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FACT: Looking At Cute Animals On The Internet Improves Work Performance
by Jill Pantozzi | 11:02 am, October 1st, 2012
In most places of business, if your boss catches you wasting time looking at LOLCATS on the internet, you’d get in trouble. Luckily I work in an office where my boss regularly posts links to kitten cams so I don’t need to worry but the next time you get in trouble, offer up some new exciting evidence. Studies have shown that looking at baby animals while you work actually improves work performance. Yeah, I’m pretty shocked too.
The study comes from Hiroshima University in Japan. And yes, the internet finds the source extra amusing considering their love for all things kawaii.
LiveScience writes, “From the characters of Hello Kitty and Pokémon’s Pikachu, cute creatures stir positive feelings, researchers say, because they resemble babies with their big eyes and large heads. Seeing baby faces is known to trigger care-giving impulses in humans, and some research has even suggested cute images may encourage friendliness.”
But the study suggests this can have an impact on tasks that require focus and concentration. So what exactly did researchers do to figure this out?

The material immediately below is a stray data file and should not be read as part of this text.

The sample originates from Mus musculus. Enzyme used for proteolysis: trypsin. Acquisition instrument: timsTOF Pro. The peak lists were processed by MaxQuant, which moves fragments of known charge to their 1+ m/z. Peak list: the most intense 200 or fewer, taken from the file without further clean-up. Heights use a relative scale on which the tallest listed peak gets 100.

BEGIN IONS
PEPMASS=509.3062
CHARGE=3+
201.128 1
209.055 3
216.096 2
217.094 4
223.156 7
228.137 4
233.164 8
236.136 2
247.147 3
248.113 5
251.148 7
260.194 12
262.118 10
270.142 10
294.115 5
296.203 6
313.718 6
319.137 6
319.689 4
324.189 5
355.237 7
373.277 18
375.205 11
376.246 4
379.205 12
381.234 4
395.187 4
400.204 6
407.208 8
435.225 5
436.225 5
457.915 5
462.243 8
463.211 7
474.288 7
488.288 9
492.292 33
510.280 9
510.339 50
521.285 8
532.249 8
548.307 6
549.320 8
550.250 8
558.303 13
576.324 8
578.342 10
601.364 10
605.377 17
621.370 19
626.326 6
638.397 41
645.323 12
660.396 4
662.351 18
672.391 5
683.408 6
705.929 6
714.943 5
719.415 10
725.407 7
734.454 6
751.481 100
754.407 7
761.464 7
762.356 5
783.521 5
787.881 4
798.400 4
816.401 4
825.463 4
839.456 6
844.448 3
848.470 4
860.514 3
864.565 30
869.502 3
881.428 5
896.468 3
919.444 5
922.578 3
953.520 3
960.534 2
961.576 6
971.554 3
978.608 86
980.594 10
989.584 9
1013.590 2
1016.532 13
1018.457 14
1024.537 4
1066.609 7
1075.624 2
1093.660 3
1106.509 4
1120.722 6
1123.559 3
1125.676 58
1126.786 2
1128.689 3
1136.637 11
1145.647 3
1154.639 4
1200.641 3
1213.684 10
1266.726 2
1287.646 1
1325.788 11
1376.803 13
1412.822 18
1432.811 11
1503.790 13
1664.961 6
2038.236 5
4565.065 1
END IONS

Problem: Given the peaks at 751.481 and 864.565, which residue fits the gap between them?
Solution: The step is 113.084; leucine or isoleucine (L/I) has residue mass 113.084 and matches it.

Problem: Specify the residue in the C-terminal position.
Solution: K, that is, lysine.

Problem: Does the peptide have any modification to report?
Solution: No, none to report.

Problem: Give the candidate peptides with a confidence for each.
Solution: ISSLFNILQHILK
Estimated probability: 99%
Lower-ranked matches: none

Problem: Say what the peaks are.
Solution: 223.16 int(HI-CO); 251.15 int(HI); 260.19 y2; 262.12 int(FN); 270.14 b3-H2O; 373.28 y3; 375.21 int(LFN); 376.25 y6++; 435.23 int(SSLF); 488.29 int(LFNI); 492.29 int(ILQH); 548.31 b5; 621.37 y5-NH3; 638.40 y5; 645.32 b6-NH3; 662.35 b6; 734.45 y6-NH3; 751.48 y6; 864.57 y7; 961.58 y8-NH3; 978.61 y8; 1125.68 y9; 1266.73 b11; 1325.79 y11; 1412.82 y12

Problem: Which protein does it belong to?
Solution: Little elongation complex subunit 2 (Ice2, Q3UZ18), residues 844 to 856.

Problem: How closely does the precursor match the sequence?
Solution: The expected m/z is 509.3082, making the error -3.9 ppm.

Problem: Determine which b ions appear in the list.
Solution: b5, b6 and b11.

In the first part of the experiment, 48 college students were asked to complete a game not unlike Milton Bradley’s “Operation.” Using tweezers, they had to pluck out 14 tiny pieces from holes in the body of a “patient.” After one round of the game, half of the students looked at seven images of baby animals (considered the cute images) while the others viewed pictures of adult animals.
Then the participants tried their hand at the operation task again. The students who had just looked at the baby animal pictures were able to pluck out more of the game pieces than they had before, while the others hardly improved their performance.
Man, I never get asked to take part in awesome studies. Anway, the researchers did another experiment which involved numbers instead of the game and results were the same. Their thought is, much like how we slow our speech when speaking to babies, we slow down and pay more attention to other tasks after viewing baby animals. This could benefit many occupations they say, from drivers to office workers.
“Kawaii things not only make us happier, but also affect our behavior,” wrote the researchers, led by cognitive psychologist Hiroshi Nittono. “This study shows that viewing cute things improves subsequent performance in tasks that require behavioral carefulness, possibly by narrowing the breadth of attentional focus.”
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